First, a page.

There’s no missing Andrew Kiss at Siesta Key Beach. He’s usually at a bench near the concession stand, hunched over a black board the size of a sheet of paper, etching the faces of passing strangers.
The etching is loud and grating and sounds like nails on a chalkboard. The frequency causes dogs to go berserk; women, too. According to Kiss, men can only hear the scratching close up.
He uses X-acto knives of varying lengths to scratch the surface of a Masonite board layered with white Kaolin clay and black India ink. The process is subtractive and unforgiving, which means Kiss (pronounced Kish) must make every nick count.
“I let the sounds guide me like strings on a guitar,” Kiss says. “Each tool vibrates with a different frequency. Believe it or not, I consider this music.”
Kiss, 51, has been staking out boardwalks from Siesta Key to the Venice Pier since he moved in 2001 with his family from Cleveland to Venice. Though he prefers to work at the beach, he’s been spotted etching in front of Taste of Italy, on St. Armands Circle, or in front of the Selby Public Library, or wherever there’s good people watching.
He began drawing such a large crowd at the Venice Pier a few years ago that he started bringing extra black boards so he could teach his method to children. The informal art lessons became so popular that he was asked to lead an arts-and-crafts class at the Venice Public Library.
“I found out that kids with Attention Deficit Disorder learn this technique very fast,” Kiss says. “It keeps them busy and focused.”
He usually starts his days early — around 8 a.m. — because by noon his eyes are strained from squinting, which explains the thick bifocal glasses.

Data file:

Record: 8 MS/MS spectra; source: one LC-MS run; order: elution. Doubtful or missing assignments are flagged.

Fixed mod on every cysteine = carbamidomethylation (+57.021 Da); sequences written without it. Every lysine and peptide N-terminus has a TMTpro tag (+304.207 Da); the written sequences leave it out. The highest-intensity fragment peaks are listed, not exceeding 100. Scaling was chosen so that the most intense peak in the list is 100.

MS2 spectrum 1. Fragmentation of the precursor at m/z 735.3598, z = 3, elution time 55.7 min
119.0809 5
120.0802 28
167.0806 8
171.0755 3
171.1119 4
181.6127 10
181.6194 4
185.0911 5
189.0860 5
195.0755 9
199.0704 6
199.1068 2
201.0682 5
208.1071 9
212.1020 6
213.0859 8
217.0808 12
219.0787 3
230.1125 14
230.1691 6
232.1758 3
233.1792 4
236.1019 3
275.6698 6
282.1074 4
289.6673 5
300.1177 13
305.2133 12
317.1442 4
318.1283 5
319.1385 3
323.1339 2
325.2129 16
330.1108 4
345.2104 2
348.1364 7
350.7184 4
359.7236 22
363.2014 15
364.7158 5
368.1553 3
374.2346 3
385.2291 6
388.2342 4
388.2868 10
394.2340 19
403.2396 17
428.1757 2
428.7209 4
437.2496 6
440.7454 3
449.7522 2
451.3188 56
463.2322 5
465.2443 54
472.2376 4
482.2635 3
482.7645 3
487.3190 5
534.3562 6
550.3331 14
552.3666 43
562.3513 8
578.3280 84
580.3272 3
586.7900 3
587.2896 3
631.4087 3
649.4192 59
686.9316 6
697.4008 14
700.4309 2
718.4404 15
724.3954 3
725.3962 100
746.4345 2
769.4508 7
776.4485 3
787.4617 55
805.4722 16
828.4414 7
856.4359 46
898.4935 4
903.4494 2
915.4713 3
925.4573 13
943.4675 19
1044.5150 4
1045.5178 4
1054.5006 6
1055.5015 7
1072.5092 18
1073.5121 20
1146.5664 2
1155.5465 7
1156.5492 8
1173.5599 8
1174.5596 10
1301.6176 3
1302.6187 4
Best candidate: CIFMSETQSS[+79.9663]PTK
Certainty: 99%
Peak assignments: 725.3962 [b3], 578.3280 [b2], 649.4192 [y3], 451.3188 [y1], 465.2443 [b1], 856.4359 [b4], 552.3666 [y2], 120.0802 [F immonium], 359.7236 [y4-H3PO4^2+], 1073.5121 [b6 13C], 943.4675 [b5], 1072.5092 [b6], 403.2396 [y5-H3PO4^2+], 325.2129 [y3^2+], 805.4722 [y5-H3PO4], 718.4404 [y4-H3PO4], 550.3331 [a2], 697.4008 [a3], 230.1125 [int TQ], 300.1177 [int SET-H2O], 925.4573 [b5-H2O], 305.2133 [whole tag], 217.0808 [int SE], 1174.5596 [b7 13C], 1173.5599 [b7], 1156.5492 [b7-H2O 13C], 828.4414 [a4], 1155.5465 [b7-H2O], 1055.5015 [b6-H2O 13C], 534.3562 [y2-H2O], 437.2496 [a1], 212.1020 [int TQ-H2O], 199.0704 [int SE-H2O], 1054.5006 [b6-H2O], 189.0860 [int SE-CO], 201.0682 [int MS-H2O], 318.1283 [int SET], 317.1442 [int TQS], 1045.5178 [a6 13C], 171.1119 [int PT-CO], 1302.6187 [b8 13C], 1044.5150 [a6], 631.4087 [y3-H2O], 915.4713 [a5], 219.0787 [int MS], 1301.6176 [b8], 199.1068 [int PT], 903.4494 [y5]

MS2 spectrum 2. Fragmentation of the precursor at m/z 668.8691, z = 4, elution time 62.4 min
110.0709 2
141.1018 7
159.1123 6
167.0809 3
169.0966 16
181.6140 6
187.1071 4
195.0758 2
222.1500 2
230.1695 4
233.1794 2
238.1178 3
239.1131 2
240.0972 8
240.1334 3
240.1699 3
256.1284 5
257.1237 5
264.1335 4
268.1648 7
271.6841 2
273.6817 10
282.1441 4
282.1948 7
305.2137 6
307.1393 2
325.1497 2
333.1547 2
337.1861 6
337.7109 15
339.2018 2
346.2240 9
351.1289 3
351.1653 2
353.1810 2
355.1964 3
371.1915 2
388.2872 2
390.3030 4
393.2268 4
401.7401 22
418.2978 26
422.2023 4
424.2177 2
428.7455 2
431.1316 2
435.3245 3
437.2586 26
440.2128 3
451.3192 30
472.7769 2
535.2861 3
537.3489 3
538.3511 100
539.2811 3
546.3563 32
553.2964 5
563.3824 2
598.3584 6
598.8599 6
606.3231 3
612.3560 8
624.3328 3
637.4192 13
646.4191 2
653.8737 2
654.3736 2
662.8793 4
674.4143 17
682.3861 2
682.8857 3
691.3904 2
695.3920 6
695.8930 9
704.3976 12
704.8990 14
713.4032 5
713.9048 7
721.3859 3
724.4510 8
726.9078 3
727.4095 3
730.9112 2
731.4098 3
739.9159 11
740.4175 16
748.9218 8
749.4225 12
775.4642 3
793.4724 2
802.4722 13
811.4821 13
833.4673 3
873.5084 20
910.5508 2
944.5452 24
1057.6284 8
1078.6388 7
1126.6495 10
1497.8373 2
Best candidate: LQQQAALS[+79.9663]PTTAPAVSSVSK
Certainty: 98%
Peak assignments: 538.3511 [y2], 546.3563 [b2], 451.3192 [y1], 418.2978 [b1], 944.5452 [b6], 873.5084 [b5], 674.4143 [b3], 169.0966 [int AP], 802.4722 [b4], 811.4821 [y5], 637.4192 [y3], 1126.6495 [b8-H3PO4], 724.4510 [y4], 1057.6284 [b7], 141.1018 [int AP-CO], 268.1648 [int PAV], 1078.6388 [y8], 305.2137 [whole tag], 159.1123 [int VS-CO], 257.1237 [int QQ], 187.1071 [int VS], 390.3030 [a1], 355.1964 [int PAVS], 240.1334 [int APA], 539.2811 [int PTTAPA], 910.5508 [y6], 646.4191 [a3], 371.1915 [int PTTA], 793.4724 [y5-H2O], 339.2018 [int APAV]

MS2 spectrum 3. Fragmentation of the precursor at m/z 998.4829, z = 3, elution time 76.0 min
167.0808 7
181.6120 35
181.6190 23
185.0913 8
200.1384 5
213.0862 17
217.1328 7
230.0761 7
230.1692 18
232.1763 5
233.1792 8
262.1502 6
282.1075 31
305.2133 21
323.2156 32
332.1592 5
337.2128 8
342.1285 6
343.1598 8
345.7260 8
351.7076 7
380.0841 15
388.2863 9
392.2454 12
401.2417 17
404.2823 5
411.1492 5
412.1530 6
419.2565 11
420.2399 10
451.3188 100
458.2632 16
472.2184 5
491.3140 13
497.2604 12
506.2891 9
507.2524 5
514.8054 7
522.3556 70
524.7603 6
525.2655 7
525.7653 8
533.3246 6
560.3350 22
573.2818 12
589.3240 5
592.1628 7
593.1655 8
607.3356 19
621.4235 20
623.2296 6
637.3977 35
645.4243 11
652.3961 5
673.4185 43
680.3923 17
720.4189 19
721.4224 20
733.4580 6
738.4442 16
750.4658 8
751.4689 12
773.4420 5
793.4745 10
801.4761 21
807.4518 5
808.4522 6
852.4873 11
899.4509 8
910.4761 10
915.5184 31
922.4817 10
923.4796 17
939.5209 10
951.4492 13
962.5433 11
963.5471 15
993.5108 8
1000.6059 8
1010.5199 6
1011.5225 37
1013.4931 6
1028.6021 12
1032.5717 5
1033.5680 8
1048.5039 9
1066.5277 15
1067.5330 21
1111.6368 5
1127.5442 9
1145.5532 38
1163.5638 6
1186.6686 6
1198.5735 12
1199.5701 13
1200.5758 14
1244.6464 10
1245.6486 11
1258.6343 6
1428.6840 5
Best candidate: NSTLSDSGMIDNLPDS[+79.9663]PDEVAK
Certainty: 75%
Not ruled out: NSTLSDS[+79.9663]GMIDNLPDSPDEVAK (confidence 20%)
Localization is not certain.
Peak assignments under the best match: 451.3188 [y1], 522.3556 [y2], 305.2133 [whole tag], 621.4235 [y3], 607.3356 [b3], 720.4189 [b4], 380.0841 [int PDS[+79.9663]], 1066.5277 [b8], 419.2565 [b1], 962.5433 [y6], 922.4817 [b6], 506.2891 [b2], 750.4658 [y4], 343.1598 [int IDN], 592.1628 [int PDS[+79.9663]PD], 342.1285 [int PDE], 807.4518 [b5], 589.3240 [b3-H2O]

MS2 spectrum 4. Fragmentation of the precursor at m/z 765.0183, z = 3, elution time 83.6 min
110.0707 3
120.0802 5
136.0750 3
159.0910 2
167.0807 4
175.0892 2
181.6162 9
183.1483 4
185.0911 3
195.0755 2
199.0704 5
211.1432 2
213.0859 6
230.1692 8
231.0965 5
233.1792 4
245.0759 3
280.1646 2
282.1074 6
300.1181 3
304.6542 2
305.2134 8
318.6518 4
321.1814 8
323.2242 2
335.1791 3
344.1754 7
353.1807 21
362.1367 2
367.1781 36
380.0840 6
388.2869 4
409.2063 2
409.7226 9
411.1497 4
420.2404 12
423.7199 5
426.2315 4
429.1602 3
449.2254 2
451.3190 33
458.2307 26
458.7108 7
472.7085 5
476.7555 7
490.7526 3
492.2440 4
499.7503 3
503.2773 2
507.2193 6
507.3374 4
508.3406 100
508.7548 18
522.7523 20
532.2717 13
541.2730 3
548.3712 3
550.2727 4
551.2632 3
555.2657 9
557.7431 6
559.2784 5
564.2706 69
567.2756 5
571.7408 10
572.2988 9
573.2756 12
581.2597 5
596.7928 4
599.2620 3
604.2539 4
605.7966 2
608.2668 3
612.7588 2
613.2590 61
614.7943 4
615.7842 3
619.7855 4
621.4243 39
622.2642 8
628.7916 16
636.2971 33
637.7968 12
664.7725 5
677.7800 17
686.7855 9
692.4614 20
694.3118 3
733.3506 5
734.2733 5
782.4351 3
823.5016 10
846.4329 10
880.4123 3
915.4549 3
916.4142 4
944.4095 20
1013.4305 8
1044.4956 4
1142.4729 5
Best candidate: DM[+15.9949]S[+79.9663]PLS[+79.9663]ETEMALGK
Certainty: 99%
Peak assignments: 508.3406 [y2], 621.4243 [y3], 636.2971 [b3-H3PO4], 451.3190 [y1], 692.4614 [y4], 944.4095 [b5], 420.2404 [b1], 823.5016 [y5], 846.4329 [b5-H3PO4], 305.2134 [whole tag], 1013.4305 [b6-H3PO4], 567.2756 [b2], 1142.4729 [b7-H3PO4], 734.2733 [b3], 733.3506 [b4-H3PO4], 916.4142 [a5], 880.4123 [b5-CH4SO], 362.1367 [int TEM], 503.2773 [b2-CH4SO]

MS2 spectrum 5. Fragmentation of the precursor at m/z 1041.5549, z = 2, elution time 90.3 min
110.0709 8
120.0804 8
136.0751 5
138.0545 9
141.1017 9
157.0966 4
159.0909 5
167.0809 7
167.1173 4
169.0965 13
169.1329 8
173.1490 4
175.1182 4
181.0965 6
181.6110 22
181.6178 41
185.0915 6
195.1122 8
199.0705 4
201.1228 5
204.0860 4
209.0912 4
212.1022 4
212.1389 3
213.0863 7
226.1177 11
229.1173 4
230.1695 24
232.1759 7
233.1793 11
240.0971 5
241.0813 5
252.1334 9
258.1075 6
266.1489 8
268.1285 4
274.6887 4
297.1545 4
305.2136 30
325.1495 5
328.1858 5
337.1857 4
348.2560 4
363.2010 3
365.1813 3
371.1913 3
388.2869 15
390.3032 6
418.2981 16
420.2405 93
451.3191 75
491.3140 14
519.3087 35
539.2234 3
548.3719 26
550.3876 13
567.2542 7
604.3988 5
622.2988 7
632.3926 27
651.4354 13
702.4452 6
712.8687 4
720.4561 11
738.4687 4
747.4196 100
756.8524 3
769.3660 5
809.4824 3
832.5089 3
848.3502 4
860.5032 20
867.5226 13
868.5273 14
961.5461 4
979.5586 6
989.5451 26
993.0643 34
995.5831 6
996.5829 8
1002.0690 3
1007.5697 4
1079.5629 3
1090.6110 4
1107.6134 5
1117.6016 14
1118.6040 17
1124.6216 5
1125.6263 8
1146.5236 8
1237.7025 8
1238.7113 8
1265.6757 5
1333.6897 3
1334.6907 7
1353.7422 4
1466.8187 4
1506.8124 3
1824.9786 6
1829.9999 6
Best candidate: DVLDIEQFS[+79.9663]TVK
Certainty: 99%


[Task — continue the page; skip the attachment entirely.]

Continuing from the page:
“Even the clouds here are inspiring,” says Kiss, motioning past the steady stream of people lugging coolers, folding chairs and beach blankets to the cumulus billows overhead.
“I look at the clouds and I say, ‘OK. There’s a dragon; there’s a dragon trying to swallow a dog ... ’” he trails off.
Kiss isn’t your typical beach artist. Other than his watercolor fish prints, which he sketches by studying the mackerel, snapper and yellow jacks his friends catch off the Venice Pier, most of Kiss’ work is caricature-driven and carefully sinister.
“If you go to any gallery here it’s about pelicans, palm trees and beach,” Kiss says. “It’s like there aren’t any other stories.”
Take, for example, the day he observed a little girl throwing a temper tantrum. Intrigued by the outburst, he began etching a picture of the girl with her mouth agape, her tonsils exposed and her nails shaped like claws. When she moseyed up to Kiss, curious as to what he was drawing, he flashed her the portrait and she recoiled in disgust.
“You’re screaming and yelling so much, I can see your tonsils,’” Kiss told her.
“But I don’t have claws,” she replied.
“Yes, you do,” Kiss teased. “Pointy claws like a wolf.”
Contact Heidi Kurpiela at firstname.lastname@example.org.